South Pasadena Unified School District (SPUSD) board members and administrators reviewed a dismal fiscal outlook Tuesday night based upon a funding scenario projected by the Los Angeles County Office of Education (LACOE).
The LACOE scenario assumed a major decline in state revenues and included the expectation that significantly fewer resources will be available to fund local school districts in the next three years.
“SPUSD has been challenged by a silent recession since 2013, working with a funding level in the bottom 10% of districts throughout the state,” said Superintendent Geoff Yantz as part of the regularly scheduled board meeting at district headquarters. “We had finally reached a point where our funding matched the level of the 2008 Great Recession when the pandemic hit. Now, we are facing a projected financial deficit that is dramatically larger than the Great Recession.”
For budget planning purposes, LACOE recommended that districts model a budget based on a zero percent cost of living adjustment (COLA). The annual COLA revenue increases are factored into the Local Control Funding Formula, which is the State source of SPUSD’s revenue. A zero percent COLA results in the district needing to make $3.5 million in reductions to the overall budget over the next three years in order to meet the minimum budget reserve requirements.
However, the California Department of Finance released a starkly different view of the budget implications caused by the COVID-19 economic impact. The dire warning from this department indicates that the funding deficit could be up to three times greater than it was during the Great Recession — an estimated negative 22% COLA. This estimate far exceeds the LACOE assumptions that were provided a few weeks earlier and would require the board and administration to reduce the District’s overall expenses by $10 million over the next two years. This reduction represents approximately 25% of SPUSD’s total state revenue.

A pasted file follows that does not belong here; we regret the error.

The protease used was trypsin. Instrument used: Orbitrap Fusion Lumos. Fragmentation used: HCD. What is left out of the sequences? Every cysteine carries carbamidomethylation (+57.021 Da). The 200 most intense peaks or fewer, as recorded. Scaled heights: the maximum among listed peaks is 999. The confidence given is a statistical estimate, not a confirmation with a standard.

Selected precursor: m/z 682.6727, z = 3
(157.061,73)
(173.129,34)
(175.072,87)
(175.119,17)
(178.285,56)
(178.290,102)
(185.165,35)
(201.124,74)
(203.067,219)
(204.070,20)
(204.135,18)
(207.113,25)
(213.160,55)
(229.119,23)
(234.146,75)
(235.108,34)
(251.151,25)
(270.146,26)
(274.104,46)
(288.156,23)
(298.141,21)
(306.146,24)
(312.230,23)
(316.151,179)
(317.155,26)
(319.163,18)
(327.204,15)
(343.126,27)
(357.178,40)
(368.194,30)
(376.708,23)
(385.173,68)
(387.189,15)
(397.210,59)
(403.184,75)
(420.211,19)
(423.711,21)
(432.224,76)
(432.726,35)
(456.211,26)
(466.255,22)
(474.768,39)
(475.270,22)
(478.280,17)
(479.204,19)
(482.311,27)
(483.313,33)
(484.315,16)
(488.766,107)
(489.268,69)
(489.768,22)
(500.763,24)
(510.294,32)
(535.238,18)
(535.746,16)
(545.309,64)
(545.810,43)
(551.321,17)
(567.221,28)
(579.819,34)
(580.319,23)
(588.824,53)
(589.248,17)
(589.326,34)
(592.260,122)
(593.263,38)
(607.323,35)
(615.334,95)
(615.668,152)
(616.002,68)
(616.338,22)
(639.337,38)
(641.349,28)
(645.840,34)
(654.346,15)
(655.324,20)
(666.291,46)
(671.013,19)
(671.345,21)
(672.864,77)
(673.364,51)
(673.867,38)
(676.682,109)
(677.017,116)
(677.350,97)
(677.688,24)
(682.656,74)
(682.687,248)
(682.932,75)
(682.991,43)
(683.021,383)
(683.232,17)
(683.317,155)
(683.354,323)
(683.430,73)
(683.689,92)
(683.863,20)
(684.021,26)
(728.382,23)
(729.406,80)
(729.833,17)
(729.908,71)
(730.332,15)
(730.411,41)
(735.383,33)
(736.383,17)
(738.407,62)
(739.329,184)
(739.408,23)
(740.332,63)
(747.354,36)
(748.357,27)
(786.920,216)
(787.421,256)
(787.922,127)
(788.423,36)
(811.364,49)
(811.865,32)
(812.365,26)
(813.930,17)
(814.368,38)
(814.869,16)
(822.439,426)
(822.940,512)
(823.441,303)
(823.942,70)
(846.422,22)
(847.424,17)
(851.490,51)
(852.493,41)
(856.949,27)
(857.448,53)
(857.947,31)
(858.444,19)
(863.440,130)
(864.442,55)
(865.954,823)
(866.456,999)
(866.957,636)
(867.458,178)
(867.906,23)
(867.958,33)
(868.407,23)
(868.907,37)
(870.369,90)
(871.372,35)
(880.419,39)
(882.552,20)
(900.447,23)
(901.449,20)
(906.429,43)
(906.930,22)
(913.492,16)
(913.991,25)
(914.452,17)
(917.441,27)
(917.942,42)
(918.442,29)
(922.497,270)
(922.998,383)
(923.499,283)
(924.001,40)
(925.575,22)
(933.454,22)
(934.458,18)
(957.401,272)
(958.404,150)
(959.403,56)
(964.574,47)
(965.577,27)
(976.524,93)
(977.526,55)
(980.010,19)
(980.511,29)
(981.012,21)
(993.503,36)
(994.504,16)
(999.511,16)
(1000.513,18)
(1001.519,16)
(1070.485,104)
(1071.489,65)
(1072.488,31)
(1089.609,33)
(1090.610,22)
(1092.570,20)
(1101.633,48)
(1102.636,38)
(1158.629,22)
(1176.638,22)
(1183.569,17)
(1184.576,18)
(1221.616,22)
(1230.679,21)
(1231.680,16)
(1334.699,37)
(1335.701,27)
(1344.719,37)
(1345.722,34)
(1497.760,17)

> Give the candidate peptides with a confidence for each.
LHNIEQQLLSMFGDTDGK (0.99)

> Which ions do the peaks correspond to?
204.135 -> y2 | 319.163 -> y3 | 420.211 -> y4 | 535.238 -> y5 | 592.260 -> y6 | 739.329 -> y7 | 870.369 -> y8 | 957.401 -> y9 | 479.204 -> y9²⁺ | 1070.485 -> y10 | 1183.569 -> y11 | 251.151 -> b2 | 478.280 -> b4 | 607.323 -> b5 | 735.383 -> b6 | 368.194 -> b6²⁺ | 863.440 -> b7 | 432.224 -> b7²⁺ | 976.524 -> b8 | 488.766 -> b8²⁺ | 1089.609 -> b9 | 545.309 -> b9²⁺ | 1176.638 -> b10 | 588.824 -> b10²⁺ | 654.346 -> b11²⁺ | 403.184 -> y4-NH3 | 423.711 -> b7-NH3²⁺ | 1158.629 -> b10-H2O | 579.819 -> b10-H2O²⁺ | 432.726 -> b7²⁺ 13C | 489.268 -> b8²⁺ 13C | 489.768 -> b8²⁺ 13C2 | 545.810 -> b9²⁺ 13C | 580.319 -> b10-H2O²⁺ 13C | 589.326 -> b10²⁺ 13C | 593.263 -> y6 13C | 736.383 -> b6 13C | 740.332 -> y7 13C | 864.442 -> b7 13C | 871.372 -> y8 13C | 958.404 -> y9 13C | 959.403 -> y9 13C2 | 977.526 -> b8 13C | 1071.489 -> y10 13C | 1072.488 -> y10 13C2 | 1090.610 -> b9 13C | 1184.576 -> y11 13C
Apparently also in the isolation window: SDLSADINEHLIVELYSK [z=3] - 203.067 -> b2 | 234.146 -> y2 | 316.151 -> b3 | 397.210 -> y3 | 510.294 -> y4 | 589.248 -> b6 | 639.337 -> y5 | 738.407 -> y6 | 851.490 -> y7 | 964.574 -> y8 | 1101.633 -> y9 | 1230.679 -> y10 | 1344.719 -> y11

“We recognize that COVID-19 has plunged California into the worst budget deficit in the State’s history, but a 25% loss of revenue to public education is simply not sustainable. It is our sincere hope that the governor’s May budget revision and subsequent budget revisions offer creative solutions for how the state will respond to ease the expected, extreme loss of funding,” said SPUSD Board President Dr. Michele Kipke. “Without significant federal and state aid, the path forward will be extremely painful. We will have no choice but to make significant staff reductions.”
Once the governor’s May budget revision is released, the District will be able to develop the three-year budget as required by law. District administration has recommended that the SPUSD Board take a step-by-step or phased approach to manage the budget reductions, systematically evaluating and addressing the financial impact once additional information is provided by the state.
Administrators also are counting on the state to offer a mix of tools that would help mitigate the impact of a huge funding deficit such as providing relief from CalSTRS and PERS employer contribution increases, relaxing kindergarten through third grade class size limits, permitting a negotiation of furloughs with collective bargaining units, supplying federal stimulus money, offering flexibility in use of funds, and more.
After the May revision is released this week, the governor and California lawmakers are expected to provide additional detailed guidance in June and again in August.